The Mason City Globe-Gazette from Mason City, Iowa on February 25, 1931 · Page 3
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February 25, 1931

The Mason City Globe-Gazette from Mason City, Iowa · Page 3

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Mason City, Iowa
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Wednesday, February 25, 1931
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Page 3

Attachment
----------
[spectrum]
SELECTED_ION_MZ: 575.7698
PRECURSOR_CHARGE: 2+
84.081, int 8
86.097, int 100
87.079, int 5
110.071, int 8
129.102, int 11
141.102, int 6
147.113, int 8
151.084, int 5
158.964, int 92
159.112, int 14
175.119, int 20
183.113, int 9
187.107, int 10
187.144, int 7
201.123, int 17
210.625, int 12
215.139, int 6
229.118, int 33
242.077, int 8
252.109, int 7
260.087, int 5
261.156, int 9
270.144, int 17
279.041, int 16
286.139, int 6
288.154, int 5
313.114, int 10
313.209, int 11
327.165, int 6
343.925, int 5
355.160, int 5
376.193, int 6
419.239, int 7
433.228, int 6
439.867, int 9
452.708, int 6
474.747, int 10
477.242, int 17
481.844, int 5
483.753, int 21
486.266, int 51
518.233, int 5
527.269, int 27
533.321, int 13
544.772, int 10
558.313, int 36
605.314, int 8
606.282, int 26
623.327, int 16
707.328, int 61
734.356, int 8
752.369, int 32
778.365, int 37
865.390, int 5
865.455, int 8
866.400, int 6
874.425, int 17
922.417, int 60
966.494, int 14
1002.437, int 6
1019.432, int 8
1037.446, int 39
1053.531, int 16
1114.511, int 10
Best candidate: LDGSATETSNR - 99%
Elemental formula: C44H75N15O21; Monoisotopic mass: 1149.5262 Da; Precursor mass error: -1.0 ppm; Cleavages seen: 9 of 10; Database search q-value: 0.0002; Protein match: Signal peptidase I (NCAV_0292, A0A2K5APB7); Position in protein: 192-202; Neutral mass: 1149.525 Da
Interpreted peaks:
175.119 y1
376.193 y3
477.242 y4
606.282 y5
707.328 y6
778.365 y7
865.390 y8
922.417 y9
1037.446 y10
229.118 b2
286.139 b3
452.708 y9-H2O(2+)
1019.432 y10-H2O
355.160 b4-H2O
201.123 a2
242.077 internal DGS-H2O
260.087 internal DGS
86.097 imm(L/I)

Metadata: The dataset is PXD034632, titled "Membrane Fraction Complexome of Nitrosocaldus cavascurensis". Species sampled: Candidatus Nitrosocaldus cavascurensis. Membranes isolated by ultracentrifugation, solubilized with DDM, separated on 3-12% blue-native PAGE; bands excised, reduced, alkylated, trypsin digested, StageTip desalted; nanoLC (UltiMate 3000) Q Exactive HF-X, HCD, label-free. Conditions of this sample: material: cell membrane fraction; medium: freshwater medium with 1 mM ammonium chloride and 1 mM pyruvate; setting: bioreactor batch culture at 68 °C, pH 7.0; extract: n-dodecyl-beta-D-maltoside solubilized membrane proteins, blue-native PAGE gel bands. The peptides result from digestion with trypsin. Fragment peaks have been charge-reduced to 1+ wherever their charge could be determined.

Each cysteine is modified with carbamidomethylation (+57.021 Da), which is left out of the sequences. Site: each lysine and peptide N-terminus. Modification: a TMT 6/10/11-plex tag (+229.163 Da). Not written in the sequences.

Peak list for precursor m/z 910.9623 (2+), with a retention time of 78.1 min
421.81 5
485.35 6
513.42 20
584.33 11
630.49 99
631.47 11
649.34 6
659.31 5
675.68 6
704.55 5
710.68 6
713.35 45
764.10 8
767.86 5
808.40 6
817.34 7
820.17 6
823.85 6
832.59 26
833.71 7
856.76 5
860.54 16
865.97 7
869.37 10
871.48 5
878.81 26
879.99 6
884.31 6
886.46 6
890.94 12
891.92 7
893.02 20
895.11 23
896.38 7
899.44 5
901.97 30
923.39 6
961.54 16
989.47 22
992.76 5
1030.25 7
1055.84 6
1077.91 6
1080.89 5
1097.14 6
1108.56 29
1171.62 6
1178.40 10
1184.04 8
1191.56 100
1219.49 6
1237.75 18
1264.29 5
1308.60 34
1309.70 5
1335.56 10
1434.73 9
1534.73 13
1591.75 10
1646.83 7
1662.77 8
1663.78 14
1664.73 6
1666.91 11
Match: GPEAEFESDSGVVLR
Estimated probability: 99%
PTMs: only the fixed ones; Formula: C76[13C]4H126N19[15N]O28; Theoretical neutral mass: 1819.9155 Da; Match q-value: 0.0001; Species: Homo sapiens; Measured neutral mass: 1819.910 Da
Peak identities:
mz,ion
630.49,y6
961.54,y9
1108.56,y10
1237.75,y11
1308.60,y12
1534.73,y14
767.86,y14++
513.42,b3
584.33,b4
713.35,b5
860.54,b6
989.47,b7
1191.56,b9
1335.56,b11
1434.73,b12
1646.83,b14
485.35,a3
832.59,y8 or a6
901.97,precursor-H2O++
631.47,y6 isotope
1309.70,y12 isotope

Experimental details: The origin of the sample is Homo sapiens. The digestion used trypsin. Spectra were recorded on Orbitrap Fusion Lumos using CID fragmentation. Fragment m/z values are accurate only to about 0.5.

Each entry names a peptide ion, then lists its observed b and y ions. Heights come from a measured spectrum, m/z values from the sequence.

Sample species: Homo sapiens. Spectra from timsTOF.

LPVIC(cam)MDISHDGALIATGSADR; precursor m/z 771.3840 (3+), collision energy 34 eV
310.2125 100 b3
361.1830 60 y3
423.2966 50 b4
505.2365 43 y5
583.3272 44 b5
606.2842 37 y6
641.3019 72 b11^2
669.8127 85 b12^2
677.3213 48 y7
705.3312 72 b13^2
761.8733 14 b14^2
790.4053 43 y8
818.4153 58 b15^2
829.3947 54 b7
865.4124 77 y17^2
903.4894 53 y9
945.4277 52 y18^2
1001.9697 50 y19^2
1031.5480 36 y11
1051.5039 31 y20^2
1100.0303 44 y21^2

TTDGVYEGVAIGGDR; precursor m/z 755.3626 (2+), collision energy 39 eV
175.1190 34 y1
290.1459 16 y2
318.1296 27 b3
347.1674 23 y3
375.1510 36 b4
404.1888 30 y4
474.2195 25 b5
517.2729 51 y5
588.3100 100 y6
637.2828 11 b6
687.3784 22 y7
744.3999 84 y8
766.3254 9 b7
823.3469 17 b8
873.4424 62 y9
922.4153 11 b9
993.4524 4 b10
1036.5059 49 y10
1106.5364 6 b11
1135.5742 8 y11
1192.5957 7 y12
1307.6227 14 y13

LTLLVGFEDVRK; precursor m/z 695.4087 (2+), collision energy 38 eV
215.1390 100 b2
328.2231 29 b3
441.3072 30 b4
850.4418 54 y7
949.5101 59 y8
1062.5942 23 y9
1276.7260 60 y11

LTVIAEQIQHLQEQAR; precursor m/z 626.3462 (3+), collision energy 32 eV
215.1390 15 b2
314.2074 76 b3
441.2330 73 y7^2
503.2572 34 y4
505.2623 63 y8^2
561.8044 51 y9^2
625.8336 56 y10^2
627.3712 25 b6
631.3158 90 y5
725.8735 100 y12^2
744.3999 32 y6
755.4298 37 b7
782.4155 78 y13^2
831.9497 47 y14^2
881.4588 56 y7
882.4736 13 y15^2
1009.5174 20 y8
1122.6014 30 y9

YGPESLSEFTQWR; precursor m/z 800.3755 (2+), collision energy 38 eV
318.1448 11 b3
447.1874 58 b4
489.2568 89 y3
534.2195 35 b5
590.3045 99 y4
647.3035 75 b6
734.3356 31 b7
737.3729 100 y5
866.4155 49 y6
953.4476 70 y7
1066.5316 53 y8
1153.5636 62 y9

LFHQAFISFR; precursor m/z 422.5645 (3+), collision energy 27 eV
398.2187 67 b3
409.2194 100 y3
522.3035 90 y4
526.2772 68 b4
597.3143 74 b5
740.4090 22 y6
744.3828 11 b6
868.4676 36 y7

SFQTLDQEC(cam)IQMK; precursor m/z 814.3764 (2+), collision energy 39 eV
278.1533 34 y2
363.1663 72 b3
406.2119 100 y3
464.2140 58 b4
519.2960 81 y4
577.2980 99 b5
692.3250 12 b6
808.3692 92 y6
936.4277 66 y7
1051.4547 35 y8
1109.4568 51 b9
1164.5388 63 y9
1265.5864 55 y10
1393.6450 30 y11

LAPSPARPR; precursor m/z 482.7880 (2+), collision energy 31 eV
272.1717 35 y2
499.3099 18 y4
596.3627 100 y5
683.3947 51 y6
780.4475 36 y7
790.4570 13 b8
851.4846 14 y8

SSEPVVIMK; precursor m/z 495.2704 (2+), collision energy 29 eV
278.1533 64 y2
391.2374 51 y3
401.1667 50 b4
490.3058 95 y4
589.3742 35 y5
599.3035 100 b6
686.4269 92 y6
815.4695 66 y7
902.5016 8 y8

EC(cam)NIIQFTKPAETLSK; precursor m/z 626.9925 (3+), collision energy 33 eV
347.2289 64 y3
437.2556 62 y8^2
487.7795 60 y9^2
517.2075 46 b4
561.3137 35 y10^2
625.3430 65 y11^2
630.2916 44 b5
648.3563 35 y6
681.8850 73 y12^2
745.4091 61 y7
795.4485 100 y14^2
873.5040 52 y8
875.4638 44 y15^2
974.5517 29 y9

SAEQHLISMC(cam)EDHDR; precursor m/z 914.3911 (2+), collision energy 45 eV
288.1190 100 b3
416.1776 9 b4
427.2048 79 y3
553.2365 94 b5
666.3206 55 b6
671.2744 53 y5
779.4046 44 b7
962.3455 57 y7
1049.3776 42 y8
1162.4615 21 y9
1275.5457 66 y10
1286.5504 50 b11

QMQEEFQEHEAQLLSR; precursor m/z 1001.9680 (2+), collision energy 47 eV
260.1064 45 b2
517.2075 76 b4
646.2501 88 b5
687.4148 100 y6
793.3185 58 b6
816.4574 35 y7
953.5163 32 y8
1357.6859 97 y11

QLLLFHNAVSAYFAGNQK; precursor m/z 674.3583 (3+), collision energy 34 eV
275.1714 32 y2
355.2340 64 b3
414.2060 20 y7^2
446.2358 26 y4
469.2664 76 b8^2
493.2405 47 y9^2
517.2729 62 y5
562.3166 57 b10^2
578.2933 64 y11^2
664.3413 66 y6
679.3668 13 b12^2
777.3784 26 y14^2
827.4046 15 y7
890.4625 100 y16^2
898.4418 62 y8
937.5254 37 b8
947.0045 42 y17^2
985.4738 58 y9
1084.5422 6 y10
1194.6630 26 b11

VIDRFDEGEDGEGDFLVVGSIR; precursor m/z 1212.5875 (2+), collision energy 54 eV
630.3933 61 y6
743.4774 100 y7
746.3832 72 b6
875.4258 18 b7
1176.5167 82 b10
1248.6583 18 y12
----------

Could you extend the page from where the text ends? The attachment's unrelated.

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FEBRUARY 25 1931 MASON CITY GLOBE-GAZETTE i$a0nu (Eilg (Sinbe A Lee Syndicate Newspaper Issued Every Week Day by the 6 MA SON CITY GLOBE- GAZET*TE COMPANY 1-123 East State St. Telephone No. 3800 ' SERVICE MEN FAVOR DRILL WILL p. MUSE Editor W. EARL HALL Managing Editor p. LOOMIS Business Manager MEMBER OF THE ASSOCIATED PRESS The Associated Pr^pa is exclusively entitled to the use for publication of all news dispatches credited to it or not otherwise credited in this paper, and also all ' * " news published herein. SUBSCRIPTION RATES Daily, per year. "'92 I Daily, per week 1E * Outside of Mason City and Clear Lalie Daily, per year by carrier Daily, per week by carrier W Daily, per year by mail., . . . . . _ . K 6 months, 52.25; 3 months, $1.2o; 1 month oo i£ Outside 100 mile zone, daily, per year 6.00 ,l£8 months $3.25 3 months.... . 1.75 fejntered at the Postoffice at Mason City, Iowa, as ** : " ·" Second Class Matter is being said by the anti-military training ^** forces about how pronounced the division is among service men'on the question. Let's see. s - In.the legislature at present there are 24 Legionnaires. Twenty-three of'them are in favor of continuing: drill at the tax-supported institutions. At a fourth district Legion convention two years ago at Elkadfir a resolution favoring the continuance of military drill was adopted with one dissenting vote in a meeting' participated in'by nearly 200 service men. On what other question will one find this close an approach to unanimity? "Honesty is the best policy," but he who works on that principle I. « NO VINDICATION INTENDED rT'S a reasonable view that the house vote this week ·*· on the question of investigating: the record of Lieut. Gov. Arch W. McParlane was more in the nature of a judgment that the house should not meddle with the senate's private business than a vindication of the official's conduct at all times. OTHER EDITORS 5-YEAR PLAN AT CRUCIAL POINT THE OLD HOME TOWN . . . . . . By Stanley ,ia is me great enigma of this generation and because of the importance to the world of the fate of her five-year plan, information about its progress is eagerly sought. It is hard to get, however, for it is usually colored with propaganda for or against the Russian political system. Ralph Budd, president of the Great Northern railway who went to Russia last year as an adviser of the Soviets on railroad development, talked last week in Chicago and gave an apparently unbiased summary of his impressions. The chief of them is that while Russia is making [ great progress in setting up her industrial plant, it is "not yet producing. Huge works have been built, but vsry little is coming from them to raise Russian standards of living. In the meantime the'Russian people are down to bedrock in the way of diet, to finance 'the tremendous effort the government is making. The farm must carry the load of supplying the vast amount of exports needed to finance the enormous industrial projects. Mr. Budd .said that normally there would j not be much of a food surplus to export from Russia, and he suggested that the Russians would not go on [forever just above the starvation point, even at gov- | eminent orders. ,. I This indicates that the five-year plan, and with it f possibly the soviet system of government, may be tracing its crucial test this year. It was launched in October, 1928, and supreme efforts are being made r to complete the plan a year ahead of time--by the Kfall of 1932. Mr. Budd says that Russians have be- Irorae a silent, serious people lacking in gayety, that i labor turnover is high and productive efficiency seems Jilow One gathered that he sees the situation as a race Rio get the huge new industrial plant into production fefore something gives in the temper of the people. :e is up doubt that Russia ia resorting to extra- y'me^ufeiii siuu naVcoi.ilpl .be--adopted nowhere e; , u* thd world, : to force everybody to work, to pre- .vent strikes and stoppages. It is a remarkable'demon- istration of the regimentation of a people, and for all W grim force by which it Is applied, it is doubtful if it could be enforced were there not a general accept- :ance of the aims and objects of the government. But if the Soviets cannot make good their promises, there may be a terrible reaction. TRYING TO "DO" IOWA Ottuimva Courier: An Iowa legislative bill make military training optional at Iowa City and Ames is opposed by action of the Ottumwa Chamber of Commerce. Arguments on both sides have been heard by a legislative committee. Preparatory to the discussion in the house and senate, Iowa has been visited during the last few weeks by members of the national council of the Committee on Militarism in Education. Their arrival here at this time was not a coincidence. It is part of the national campaign to have training in the state schools declared optional, as a step toward abolishment. Sherwood Eddy and Frederick J. Libby, nationally- known radicals, have been out here talking. It might be fair to inquire why all the great interest in Iowa just at this time, were it known they have been in the state as lobbyists. They have come to tell the citizens of our state that we should abandon our part of the responsibility for national defense. They do not come with clean hands. They reek of the odor of their communist associates and associations. It is high time the patriotic and loyal 'citizens of Iowa get into this question to the point of learning what is going on. When our people are informed that the suggestion to abandon military training in our state schools comes from friends of red Russia, there is little doubt but that they know what to do. SHORTER HOURS FOR POSTAL, EMPLOYES \A'isconsin State Journal: Both houses of congress have passed the Kendall bill providing for a 44-hour week for the employes of the United States postoffice department. There is little question that the signature of President Hoover will be accorded to the measure and that it will become a law. Congress has acted wisely in lowering the hour: for employes in the .postoffice service. The. work is arduous. A shortening of the hours will be of real benefit to the postal department employes. The public is becoming impressed with the idea that shorter hours for labor must come in all lines of industry. Many regard a seven-hour day for labor as the most efficient remedy that can be proposed to prevent overproduction. The federal-government is taking wise step in leadership on labor questions in setting the example for a shorter working day in granting reduced hours to the postal employes. Vs/ELL ILL BE I KNEW SHE VJAS HEADING FOR ME BUT 1 DIDNT KNOW SHE COULD SMASH A PIPE TWENTY FEET AWAY !.'·' SARAHS ON =1 THE WAR PATH AGAIN', ,4 HIM OF HIS )_,FEI PICKED OFF ,HIS Pipe THE R15ST SHOT! fcLJNT*CL.AVPOoi- HAS KNOWN AUNT SARAH REPUTATION FO(5 DESTfeoYJNC? p,p ES _ guy HIS EXPERIENCE TODAY WAS JUST MORE THAN HE COULD we did not believe · « · L 1 " · if possible DIET and' HEALTH By LOGAN CLENDENING, M. D. Author of "THE HUMAN BODY" Dr. Clcmlening cannot diagnose or give personal answers (o letters from readers. When questions are of general Interest, however, t h e y vlll be taken u p r In order, in the daily column. Address your queries to Dr. Logan Clendenlns, care oE The Globe-Gazette. Write IcKibly and not more than- ZOO \vordn. A QUEEN OF YESTERDAY rr\O A GENERATION, raised on synthetic entertam- ·1- ment, Dame Melba was as remote and as much of memory as Jennie Lind. The Australian Nightingale ... _s the successor of the golden voiced maid from Sweden. Her triumphs and conquests were of another day. Her death in distant Australia recalls the "Gay Nine)' ties," the last fling of the dying Victorian era. Melba made her debut in grand opera more than forty years ago in Brussels. Her appearance in London was even more brilliant. Her name was on every tongue when she came to America in '93, singing with the De Reskes at Chicago during the world's fair. : The acclaim with which a new operatic star was re- I ceived then, the eagerness with which her appearance ' was awaited, is unknown to a generation which thru the medium of radio, has -been so regaled by the most ' exquisite voices as to lose the thrill which came of hearing Melba and those who shared honors with her. Parental objections failed to deter this richly endowed young woman from a career which was to bring her universal renown. Her gift she would not repress and tho her audience ^ at her first public recital was composed of but two persons, due to.the pleadings of her father that their friends stay away, thousands were later to clamor to get within range of her voice of such purity and flexibility as to gain for her an imperishable fame. A MOVE TOWARD ROAD SAFETY TjiIGURES given out at Washington indicate that ·*· every year 500,000 new drivers--a potential menace to life and property--are turned loose on the public. In a few states there are safeguards, means to guarantee that tb? driver is competent. But mostly it's an invitation to him to take to the open road and do whatever damage he can. ^ Iowa has before it now a proposal to license drivers. There may be some debate about whether the specific plan, or plans, are better than some others. But about the policy of licensing drivers there should not be much argument. A North Iowa editor criticizes one proposal because it seems more designed to raise additional revenue i? than to increase motoring safety. On this point we fi agree with him. The sole purpose of any legislation along this line should be to remove incompetent drivers from the road. Certainly there is no reason for including a fee which will be greater than the actual cost ol administering the law. In fact, we're riot sure that a wiser expenditure could be made from funds already available for highway \ises. The present legislature should address itself in a serious way to the task of reducing the hazards of highway travel. A driver's license law and a^law which would make every motorist prove in advance that he is prepared to meet the financial responsibilities involved in motoring appeal to us as proper beginning steps toward that end. THE KAILUOADS DID IT . Rlngsteil Dispatch: The railroads have hauled hundreds of carloads of foodstuffs to the starving people in the south. When application was made here in Ringsted for a car in which to ship eggs'the car was ordered here in less than 24 hours, altho application had to be made thru the Red Cross in St. Louis. How much foodstuff has been hauled free of charge by the buses and trucks? Who would haul food to Ringsted free of charge if we were suffering? Think of this when you take your next trip or when you have freight shipments to make. Present railroad competition is unfair because the railroad must fur- nis its own roadbed and pay taxes thereon while the competition does'neither. TIMES CHANGED SINCE LINCOLN The Passing Show: Today 1 out of every 11 men you meet is a governmental employe. The country is smothered by legislation. The attempts to regulate the business activities of the people have resulted in multitudes of government bureaus, boards and commissions--hives of bureaucracy, from which swarms of government agents fly over the land, disciplining industry and trade and eating up the substance of the people. When Lincoln became president there were, all told, fewer than one public official to every 800 adult citizens. THE BOY WITH A GUN Cedar Falls Ilecord: An Iowa Falls boy came down to Steamboat Rock with a big revolver and an old model flivver to rob a bank. He left the bank with $1,500, but, he did not go far. The vigilantes got him and recovered all the stolen money. It is not difficult to · understand where these boys of the small towns get their ideas of holdups and it is not difficult to understand why it is that nine out of ten of the youths who resort to crime for riches eventually find themselves behind prison bars. COMPLETING THE CYCLE Brttt News Tribune: The Northwood Anchor says that: "A great deal of trouble in this world is caused by the fact that a girl will marry a man she doesn't love and then begin loving a man she doesn't marry." Yes, sir, Mr. Barnes, and there is also the girl who will "step out" with a married man. And often that leads to alienation; and alienation leads to court proceedings, and divorce, and another wedding--even tho it may start in the spirit of fun. WHY WATCH? Toledo Blade: Mussolini doesn't want war, Japan doesn't want war, Germany doesn't want war, France doesn't want war, the United States abhors war. It might be well to watch Switzerland. HEAT METHOD OF SURGERY DISCUSSED OTJRGICAL DIATHERMY, like medical diathermy, is -) the production of heat in the tissues to which it is applied, hy means of a high frequency electric current. The heat vised in surgical diathermy is much higher than in the medical form, so high indeed that it cauterizes and destroys the tissues to which it is applied. Its effect is really no different from that of a cautery, but it has several technical advantages over a cautery--it can be better controlled. Its use in small tumors in inaccessible places, such as in the back of the throat and in the bladder is well demonstrated. The use' about which the great est amount of interest is aroused to judge by the letters and inquiries I have received, is for removal o the tonsils. I have investigated anc studied the question at some length ! and intend to set down here the plainest facts about the matter as : Or. dlciirtening have been able to gather them, at tempting: to be neither a dangerously enthusiastic ad vocate nor the too conservative opponent of a nev method. Diathermy may be used to remove the tonsils in one of two ways. First, at a single sitting. Either a local or a general anesthetic must be used. One elec trode is placed on the patient's skin, preferably on th. back of the neck. The other electrode, a smail need! in which a large amount of the heatris generated, i run around each tonsil until it is completely destroyed There is some pain and sloughing. The patient has t remain quiet fof v several days. The other method requires from four to six treatments for each tonsil. A part of the tonsil is destroyed at each sitting. A local anesthetic is used. There is little discomfort and little disability or necessity of remaining in bed after the procedure. Judging the advantages or disadvantages of the diathermy removal of tonsils over the regular surgical procedure I can see little difference between the single procedure, whether diathermy or surgery is used. Both require a period of disability and involve some discomfort. .In expert hands, the man familiar with hia own method--surgery or diathermy--will give about equal results. ,, The removal in several stages by diathermy seems to offer some advantages to those who care to afford the time. There is little pain or disability. Children cannot usually be persuaded to undergo the several treatments necessary, I gather, so it is applicable almost entirely to adults. EARLIER DAYS [U'ltig B. Dally Complin. Him nf Inlerphtlnc Item A from tlio "Tivcnty Years Ago" FUCK'of Hie Glnbe-Gazcltc. FEB. 25, 1U11 Kriltnr'n Nole: Six pamphlets hy Dr. ClcmlentriK can no\v to obtnlncd by Rending- 10 cents In coin for each and a self- addretiser], stamped envelope, to Dr. Logan ClenricnlnR, In care of this paper, or Central Press Association, 1435 Kast Twelfth fit reel. Cleveland,., Ohio. The pamphlets arc: "indigestion and Constipation,'' "Reducing and Gaining," "Tnfrtnt Feeding." "Instructions for the Treatment of Diabetes," "Feminine Hy- Ele'ne" nnd "The Care of the Hair and Skin." Fellowship of Prayer A Daily Lenten Feature Presented in Co- Operation With the Federal Council of the Churches of Christ in America CopyrlKlited 19:11 THE TEMPTATION OF FAITH (Read LuUc 17:5, 6 nnd 4:0-13. Text, Luke ' 4:12). Thou slialt not tempt the Lord tiiy God. At the climax of His temptations our Lord's agitation was intense. It was madness that was knocking at His mind that day, for He waa tempted to do* crazy thing, trusting to God to see Him thru. Supremely sane, as He always was, He put the temptation from Him. Faith is not the abandonment of common sense, but reason in its highest exercise. It does not bid ua to trifle with eternal laws, but rather to respect them. Jesus recognized the evil source of this suggestion that He should do a foolish thing. He said: "Get thee behind me, Satan." Those who propose a rash testing of faith may well give heed to the intimation. We will trust God where we cannot see; but where we see we should employ proper means to attain our ends. To obey is better than sacrifice. Prayer: Almighty God, Who hast appointed laws for our governance, we pray that Thou wilt preserve our faith from the presumption of vanity and the delusions of folly, that we sin not by tempting Thee. JUST FOLKS ~~ Hy EIXJAR ,1. GUESi. THE IDLE DONKEY A donkey, busy day by day. Found little time or cause to x bray, But left alone the field to browse The neighborhood he'd soon arouse. Turned loose he'd kick his heels and race And scatter ruin round the place; By wandering where his fancy led He wrecked full many a flower bed. Unbridled and untethered he Jn mischief always seemed to be. At him the women used to shout And run with brooms to shoo him out. This idle donkey always found The neighbor's raked and seeded ground; And left to wander all day long Whate'er he thot to do was wrong. Good people scarce will cast an eye At busy donkeys passing by, But idle donkeys running loose No end of mischief will produce. The directorate of the Commercial club is happy o announce that it has obtained a paid secretary for he coming year in the person of John A. Sly of Waterloo. Mr. Sly was not chosen until after the most thoro investigation was made of his business ability and industry and every source reported in he same satisfactory manner. Mr. Sly was secretary of the Commercial club at Waterloo when he accomplished its most potential work and only resigned after period of energy, because he had an opportunity to o into business for himself. A death in the firm made t possible for Mr. Sly to accept a proposition to go back into his chosen field and the Mason City directorate feel that they were highly fortunate in procuring him before other offers had reached him. Mr. Sly will be introduced publicly to the Commercial club Monday night at a smoker which will be given in the assembly room at the courthouse. Office quarters have-been procured for the secretary and it will be interesting to know that he will be ready for business tomorrow. All the committees are at work and they expect to show great progress by.the time the year is over. Flour went off again today with a drop of 20 cents a barrel. This is a drop of SO cents a barrel the past two weeks which is equivalent to 20 cents a sack. Local merchants have not indicated their intentions of following the market down as the flour stays at the same old mark. Hogs went off 25 cents today and the best that was offered was $6.50. From ?6.25 to 56.50 caught the bulk of them. The market is full. There was a good sized crowd in attendance at the Bijou last night to watch the work of the knights of the wrestling game and the manly art. The program carried some good boxing and wrestling aside from the main event between Vrehn of this city and Thompson of Sheldon, in which the former won. The first fall went to the visitor in 25 minutes of real battling. Prehn, however, put the match to his credit with 'the second and third falls procured in fast time. Irregularities were cited today by the attorneys or D. D. Murphy in the Haugen-Murphy contest with le method in which the ballots were delivered to the ounty auditor from the city wards' voting booths, n three wards it was alleged the chief of police de- vered the returns when the law says this must be one by the judges of election. This is considered rregular. The next step in the contest hearing will be racing the course of these ballots from the hands f the judges to the office of the county auditor. The ommissioner adjourned the session at noon till March when the investigation will be continued. The boys and girls basketball teams from the high chool returned this afternoon from Decorah where hey played a doubleheader game with the Decorah earns last evening. Both the Mason City teams were efeated.'Miss Martha Beatty, instructor in physical raining, and Prof. Leon Woodward, assistant manual raining instructor, accompanied the teams. A meeting of real estate men, who gathered last evening in the office of P. H. Kehm to protest against the passage of the Samis bill in the Iowa ifbuse vas adjourned till Thursday night, when it is ex- sected a larger representation will be present. Ac- :ording to the real estate men, while some favor it, t is understood a majority is opposed to the bill. The jill requires that no verbal contract stand as between L property owner and real estate agent out of which las grown a large amount of litigation as to commission but that if commissions are to be collected, there must be a contrail to that effect. Some of the real estate men favor it because it is against the skinner while others think it favors that ciasa of dealers. Representative Pickford has been communicated with in regard to this matter. ONE MINUTE PULPIT--Truly my soul wait- eth upon God: from Him cometh my salvation. He only ia my rock and my salvation; He is my de- fence; I shall not be greatly moved.--Psalm Ixii, 1, 2. YOU'RE THE JUDGE DETER. HEIDGEN had not been getting along with I his neighbor, Milt Shimmel, next door. One afternoon, as Heidgen was working in his back yard, Shimmel also came out. Shimmel leaned over the fence and started the usual discourse that always ended in hot words. This time was no exception. The talk waxed hotter and soon grew into a war of words. Presently Heidgen walked over to where Shimmel was leaning over the fence and pushed his face ovfer to his own side of the fence. This made Shimmel bitterly angry, and the more he thot of it the more it made him boil. By night time he was all ready to start a war, and the next morning he did go to his lawyer and ordered him to file suit for assault ana battery. How would you decide this case? Make up your mind before you rend tho decision. The dodHion: The court hclrl anMnnl him. The JudKes rcnsonert tluis: In IcnnlnK ncro.in tht lenco Slilmrnc! was .1 Ircspna.icr. Tlic mere fficl that lir. dCil not step nRroan llje fence rll'l not make lilm any Ic.i", so. The rule ;s llmt Ihc Utn of llic owners of the M.tl extends not only to tlic c e n t e r o( the carlh, hut upward to Ihc. shy. say O U R C U S T O M E R S Many are the times prospects have dropped in just out of curi- osiiy. They wanted lo judge for themselves whether or not the General Electric FULL RANGE Radio really was ait advance in radio reception. Their ears confirmed what their, eyes had read. Wj; could sec the surprise in their faces as soon as they heard the first rich natural notes of FULL RANGE Tone. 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